Curly haired dogs are often considered perfect for those with allergies or those who want a dog with a problem free coat that does not shed. While the curly coat of the Bedlington sheds very little, daily brushing will be required to keep it in good condition and prevent matting. An occasional stripping is still required over the course of a general coat care routine. [...]
For the unfortunate individual who loves dogs but not the wheezing and the puffy eyes that come with allergies to pet dander, curly haired breeds like the Bedlington are usually a first choice. Dogs that have curly hair tend to shed less or not at all and require little in the way of grooming. However, while some individuals are allergic to dog hair, a majority of allergy sufferers are actually allergic to pet dander and dog saliva. The dander of an animal refers to the small flakes of dead skin that can get lodged in carpeting, furniture or bed linens. Because dogs often lick their fur, it is very easy to come in contact with their saliva. For these reasons, the Bedlington Terrier has been moved off of the allergy free list to being categorized as a low dander breed. [...]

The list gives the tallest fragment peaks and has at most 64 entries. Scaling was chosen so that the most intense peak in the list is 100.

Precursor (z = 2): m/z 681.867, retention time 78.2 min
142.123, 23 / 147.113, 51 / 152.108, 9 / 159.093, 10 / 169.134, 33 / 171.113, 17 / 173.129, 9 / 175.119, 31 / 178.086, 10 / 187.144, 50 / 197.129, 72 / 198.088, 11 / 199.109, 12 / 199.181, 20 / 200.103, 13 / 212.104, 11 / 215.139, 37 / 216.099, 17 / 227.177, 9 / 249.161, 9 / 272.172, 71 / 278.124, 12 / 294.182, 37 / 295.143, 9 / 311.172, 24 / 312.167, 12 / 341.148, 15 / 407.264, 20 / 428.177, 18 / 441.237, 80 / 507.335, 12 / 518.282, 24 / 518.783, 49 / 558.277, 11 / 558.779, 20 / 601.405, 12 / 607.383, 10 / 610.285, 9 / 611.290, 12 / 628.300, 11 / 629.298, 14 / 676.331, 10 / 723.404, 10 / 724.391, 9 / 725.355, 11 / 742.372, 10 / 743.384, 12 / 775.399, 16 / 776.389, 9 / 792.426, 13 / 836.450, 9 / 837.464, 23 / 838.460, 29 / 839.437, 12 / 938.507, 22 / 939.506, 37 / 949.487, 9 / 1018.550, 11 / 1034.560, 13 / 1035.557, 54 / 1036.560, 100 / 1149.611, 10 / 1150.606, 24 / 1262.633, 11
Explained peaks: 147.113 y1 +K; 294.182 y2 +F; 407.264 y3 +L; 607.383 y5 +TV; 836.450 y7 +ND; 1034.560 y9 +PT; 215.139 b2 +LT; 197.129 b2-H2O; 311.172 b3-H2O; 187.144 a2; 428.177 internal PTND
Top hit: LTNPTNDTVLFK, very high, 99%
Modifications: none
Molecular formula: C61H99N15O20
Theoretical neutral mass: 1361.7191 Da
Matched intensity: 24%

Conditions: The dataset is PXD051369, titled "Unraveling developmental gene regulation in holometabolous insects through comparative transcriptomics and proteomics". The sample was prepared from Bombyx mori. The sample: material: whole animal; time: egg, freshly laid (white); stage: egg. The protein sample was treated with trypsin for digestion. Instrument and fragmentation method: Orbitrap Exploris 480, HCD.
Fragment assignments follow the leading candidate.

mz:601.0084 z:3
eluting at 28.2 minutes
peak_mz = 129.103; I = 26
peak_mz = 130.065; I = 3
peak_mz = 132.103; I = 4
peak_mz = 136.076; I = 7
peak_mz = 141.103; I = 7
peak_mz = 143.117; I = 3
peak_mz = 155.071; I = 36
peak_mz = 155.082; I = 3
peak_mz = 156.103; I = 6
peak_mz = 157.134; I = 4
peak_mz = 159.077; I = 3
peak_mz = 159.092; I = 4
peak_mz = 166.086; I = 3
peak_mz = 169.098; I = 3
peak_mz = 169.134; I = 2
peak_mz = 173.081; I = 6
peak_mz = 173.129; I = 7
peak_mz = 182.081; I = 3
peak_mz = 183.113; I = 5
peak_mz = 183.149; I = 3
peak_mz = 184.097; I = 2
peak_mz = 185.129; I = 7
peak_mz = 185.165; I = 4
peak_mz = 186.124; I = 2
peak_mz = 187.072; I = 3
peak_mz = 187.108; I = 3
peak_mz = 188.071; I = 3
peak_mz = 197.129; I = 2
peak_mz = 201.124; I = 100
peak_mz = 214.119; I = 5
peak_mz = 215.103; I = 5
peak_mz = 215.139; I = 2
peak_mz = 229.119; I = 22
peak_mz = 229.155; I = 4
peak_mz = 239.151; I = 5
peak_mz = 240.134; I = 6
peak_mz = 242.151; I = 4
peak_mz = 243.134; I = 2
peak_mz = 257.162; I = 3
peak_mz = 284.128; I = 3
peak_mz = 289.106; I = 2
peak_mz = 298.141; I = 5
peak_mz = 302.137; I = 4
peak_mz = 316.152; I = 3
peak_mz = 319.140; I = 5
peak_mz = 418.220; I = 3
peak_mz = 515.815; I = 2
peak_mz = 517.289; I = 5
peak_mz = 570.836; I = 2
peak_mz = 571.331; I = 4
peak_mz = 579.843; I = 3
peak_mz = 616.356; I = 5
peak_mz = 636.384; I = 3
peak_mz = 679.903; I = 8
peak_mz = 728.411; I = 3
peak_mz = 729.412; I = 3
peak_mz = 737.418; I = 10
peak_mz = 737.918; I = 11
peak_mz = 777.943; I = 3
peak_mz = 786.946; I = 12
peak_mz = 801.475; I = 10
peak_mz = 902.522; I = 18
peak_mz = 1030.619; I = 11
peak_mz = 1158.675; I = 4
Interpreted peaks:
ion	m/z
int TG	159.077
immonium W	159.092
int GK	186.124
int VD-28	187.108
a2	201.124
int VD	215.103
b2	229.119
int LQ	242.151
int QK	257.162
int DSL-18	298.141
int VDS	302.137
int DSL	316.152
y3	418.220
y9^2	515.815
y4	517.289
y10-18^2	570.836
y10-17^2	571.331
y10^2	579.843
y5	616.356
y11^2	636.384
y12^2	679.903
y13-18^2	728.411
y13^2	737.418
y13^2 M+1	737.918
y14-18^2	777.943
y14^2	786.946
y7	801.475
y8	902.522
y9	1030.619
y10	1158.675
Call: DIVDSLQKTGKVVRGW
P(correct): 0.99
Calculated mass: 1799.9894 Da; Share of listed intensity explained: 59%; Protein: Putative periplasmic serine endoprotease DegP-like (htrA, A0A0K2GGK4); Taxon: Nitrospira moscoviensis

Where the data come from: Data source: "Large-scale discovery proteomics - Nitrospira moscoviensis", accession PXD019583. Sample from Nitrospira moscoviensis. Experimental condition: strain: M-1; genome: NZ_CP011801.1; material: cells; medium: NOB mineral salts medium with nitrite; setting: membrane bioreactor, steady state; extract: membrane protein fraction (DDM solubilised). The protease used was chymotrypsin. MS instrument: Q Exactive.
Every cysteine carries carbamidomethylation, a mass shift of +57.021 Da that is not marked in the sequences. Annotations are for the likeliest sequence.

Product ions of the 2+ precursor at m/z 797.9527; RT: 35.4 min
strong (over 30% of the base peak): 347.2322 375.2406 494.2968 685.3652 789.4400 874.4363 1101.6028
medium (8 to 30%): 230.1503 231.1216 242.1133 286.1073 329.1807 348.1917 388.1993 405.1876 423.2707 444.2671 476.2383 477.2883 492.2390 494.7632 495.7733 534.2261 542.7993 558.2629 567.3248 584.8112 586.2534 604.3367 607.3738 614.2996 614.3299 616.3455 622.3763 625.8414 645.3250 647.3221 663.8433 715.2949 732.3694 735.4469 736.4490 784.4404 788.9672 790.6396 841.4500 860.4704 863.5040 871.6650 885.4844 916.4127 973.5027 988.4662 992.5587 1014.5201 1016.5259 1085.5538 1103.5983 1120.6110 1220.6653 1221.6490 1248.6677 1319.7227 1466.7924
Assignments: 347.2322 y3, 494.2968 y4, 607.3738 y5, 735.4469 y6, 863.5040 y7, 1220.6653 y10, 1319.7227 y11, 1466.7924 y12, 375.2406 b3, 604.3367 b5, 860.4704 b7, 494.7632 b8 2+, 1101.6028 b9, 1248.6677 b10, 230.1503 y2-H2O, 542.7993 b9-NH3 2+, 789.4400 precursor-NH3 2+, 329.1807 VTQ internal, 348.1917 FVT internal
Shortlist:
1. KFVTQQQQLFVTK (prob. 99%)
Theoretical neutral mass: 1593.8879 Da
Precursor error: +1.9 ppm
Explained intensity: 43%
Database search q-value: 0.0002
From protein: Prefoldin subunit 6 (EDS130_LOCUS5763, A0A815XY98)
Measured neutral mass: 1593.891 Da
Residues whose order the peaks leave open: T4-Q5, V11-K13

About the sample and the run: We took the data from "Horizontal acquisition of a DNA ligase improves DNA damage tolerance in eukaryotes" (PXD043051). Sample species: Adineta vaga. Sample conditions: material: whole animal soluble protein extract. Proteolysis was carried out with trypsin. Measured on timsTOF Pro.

It is commonly believed that somewhere in the history of the Bedlington Terrier, the Greyhound and the Whippet make their appearance. This is based largely on the breed's arched back, a trademark characteristic seen in the two sighthounds. The only difference is in the Bedlingtons front legs that are perfectly developed for turning on a dime at high speeds. This has made the Bedlington an absolute ideal choice for agility course training and field trials. On top of their physical aptness for the activity, it provides the perfect amount of mental stimulations that keeps the Bedlington at its best. Working breed dogs are happiest when they are given a specific job to do and the Bedlington is no different.
Along with agility training, years as a baiting dog have made the Bedlington a perfect candidate for earth dog competitions. Earth dog competitions are events that put a dog's basic skills and instincts to the test. [...]